French fries are back on the menu at the Congressional dining rooms, and it's no longer unpatriotic to order a French cabernet sauvignon at an American restaurant, so it's a good time to lunch with the French ambassador. Jean-David Levitte describes himself as a "happy ambassador" now that relations between the United States and France, despite the continuing warfare in Iraq, are in harmony, sort of, once more.
"Today our relationship is back on the right track," Ambassador Levitte says, noting that France and the United States hold similar positions on most key issues. "These are not only words, these are deeds," he tells editors and correspondents at The Washington Times over a lunch of chicken cutlets in butter sauce with capers and a salad with "French" dressing. (Served with a modest little H2O, properly chilled with a strong finish, and no fries with that.) The ambassador's new comfort level with the Bush administration includes similar positions on Lebanon's political crisis, the Iranian nuclear threat and avoiding, for now, high-level talks with Syria.
The gentleman with the debonair style and gracious manner that make him one of the most popular and effective diplomats in town is eager to celebrate the newly warmed relations between Paris and Washington, but a columnist, pleased to bask in the warmth of authentic Gallic charm, nevertheless feels compelled to ask about the numbers of anti-Semitic incidents continuing to plague France.
With the air of Maurice Chevalier charming Leslie Caron in "Gigi," the ambassador talks of former prime ministers of the Jewish persuasion -- Leon Blum in the '30s and '40s and Pierre Mendes-France in the '50s. He tells of his own Russian Jewish father and his Jewish mother from Mozambique of Dutch descent. "That's how you get to be a French ambassador," he says with an impish smile.
He cites a Pew Poll from last summer, that France has the highest numbers with a favorable opinion of Jews -- 86 percent, compared to 77 percent in the United States, 74 percent in Britain and 69 percent in Germany. The poll found that even 71 percent of French Muslims hold a favorable opinion of Jews, against 32 percent for British Muslims and 38 percent of Muslims living in Germany.
Anti-Semitic incidents continue to disturb the peace in France, but M. Levitte says the government will show zero tolerance for the bigotry. "We are determined to do whatever necessary to eradicate the scourge of anti-Semitism." Over the past four years the government has strengthened the police units specifically charged with protecting Jewish communities and sensitive religious sites. Penalties for anti-Semitic offenses have been made stronger.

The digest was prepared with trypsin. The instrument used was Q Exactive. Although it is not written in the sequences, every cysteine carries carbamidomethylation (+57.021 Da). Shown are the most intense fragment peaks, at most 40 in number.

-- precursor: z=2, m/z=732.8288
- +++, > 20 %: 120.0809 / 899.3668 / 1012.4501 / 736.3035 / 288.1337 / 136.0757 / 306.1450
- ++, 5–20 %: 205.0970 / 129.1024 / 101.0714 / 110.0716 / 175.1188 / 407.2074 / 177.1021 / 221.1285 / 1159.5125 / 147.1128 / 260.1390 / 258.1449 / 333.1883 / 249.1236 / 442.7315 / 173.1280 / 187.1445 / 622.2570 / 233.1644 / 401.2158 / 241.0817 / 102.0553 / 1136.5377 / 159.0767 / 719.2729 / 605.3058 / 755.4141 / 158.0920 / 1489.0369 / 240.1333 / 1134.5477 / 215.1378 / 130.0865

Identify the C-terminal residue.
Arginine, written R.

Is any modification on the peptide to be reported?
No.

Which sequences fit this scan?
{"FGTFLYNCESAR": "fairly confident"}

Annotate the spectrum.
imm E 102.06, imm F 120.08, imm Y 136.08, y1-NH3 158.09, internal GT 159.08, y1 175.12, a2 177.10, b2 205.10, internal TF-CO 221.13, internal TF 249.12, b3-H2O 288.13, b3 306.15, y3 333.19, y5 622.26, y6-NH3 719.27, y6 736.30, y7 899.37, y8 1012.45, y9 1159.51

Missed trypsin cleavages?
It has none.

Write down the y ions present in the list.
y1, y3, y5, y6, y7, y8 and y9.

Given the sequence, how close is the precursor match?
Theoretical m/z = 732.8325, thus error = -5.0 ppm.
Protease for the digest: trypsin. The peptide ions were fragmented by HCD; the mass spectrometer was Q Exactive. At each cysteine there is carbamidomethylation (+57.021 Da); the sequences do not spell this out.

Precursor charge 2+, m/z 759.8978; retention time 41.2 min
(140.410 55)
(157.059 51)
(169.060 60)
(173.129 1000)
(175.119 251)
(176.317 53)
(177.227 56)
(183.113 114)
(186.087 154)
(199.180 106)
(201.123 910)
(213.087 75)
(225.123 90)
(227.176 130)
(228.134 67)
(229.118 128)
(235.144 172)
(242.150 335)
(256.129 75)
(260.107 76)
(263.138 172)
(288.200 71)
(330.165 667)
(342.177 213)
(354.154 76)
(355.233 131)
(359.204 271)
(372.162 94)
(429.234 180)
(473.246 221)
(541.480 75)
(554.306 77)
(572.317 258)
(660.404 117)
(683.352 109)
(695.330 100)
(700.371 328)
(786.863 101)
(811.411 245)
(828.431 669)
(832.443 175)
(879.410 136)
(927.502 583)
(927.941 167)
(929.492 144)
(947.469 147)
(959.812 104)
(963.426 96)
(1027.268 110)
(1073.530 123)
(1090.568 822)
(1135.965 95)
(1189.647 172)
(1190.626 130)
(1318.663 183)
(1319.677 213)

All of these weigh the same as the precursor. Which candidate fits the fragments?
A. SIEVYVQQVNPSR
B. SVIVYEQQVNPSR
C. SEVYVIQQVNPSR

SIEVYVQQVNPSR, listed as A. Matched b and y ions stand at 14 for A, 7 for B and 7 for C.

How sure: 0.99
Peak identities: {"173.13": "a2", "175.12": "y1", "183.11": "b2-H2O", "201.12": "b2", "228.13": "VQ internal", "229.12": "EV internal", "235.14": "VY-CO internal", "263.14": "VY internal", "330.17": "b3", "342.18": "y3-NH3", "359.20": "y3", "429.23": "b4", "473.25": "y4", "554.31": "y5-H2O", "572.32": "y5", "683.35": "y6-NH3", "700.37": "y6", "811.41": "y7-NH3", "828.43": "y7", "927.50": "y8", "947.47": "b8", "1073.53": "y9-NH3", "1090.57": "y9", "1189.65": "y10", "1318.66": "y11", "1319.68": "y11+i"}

Despite all this, questions, as the clich goes, remain about France and the Jews, beginning with the French attitude toward Israel. The ambassador insists that the riots in the Muslim suburbs of Paris were the result of a "subculture of gangs rather than Islamist jihad," where frustrated young men without jobs turn violent in the bleak neighborhoods of high-rise housing projects. "That's why we have to put the emphasis on improving the social conditions -- schools, jobs, better housing -- and hopefully all this will trigger better absorption in the social fabric of France of this minority."
But these Muslim ghettos, argues David Pryce-Jones in his book "Betrayal: France, the Arabs, and the Jews," are "a seedbed for Islamist jihad." He observes how a Muslim population of 6 million drives a French anti-Israel policy that is inevitably expressed against individual Jews in a country where the Muslims outnumber Jews by 6 to 1.
"Commitment to the Palestinians in their conflict with Israel," he writes, "incites the growing underclass of Arabs first to resent Jews, and then to force into the public arena the contradiction whereby the French state claims to be protecting Jews at home while doing what it can do to oppose Jews in Israel."
Ilan Halimi, a French Jew, was kidnapped and tortured last year by a gang that called themselves "the Barbarians," made up mostly of violently radical Muslims. The Barbarians, now in jail awaiting trial, say they "hate" Jews and kidnapped M. Halimi because they thought all Jews were rich. This week Ilan Halimi's family will fly to Israel with his body to bury it in a Jewish cemetery in Jerusalem. The family leaves behind a controversy in which many Frenchmen insist the murder had nothing to do with his being Jewish, that the government labeled it an anti-Semitic crime to placate Jews.
After a Jewish school was torched outside of Paris, President Jacques Chirac belatedly acknowledged French anti-Semitism: "An attack against a French Jew is an attack against France." And, he might have added, an attack against the good name of Marianne.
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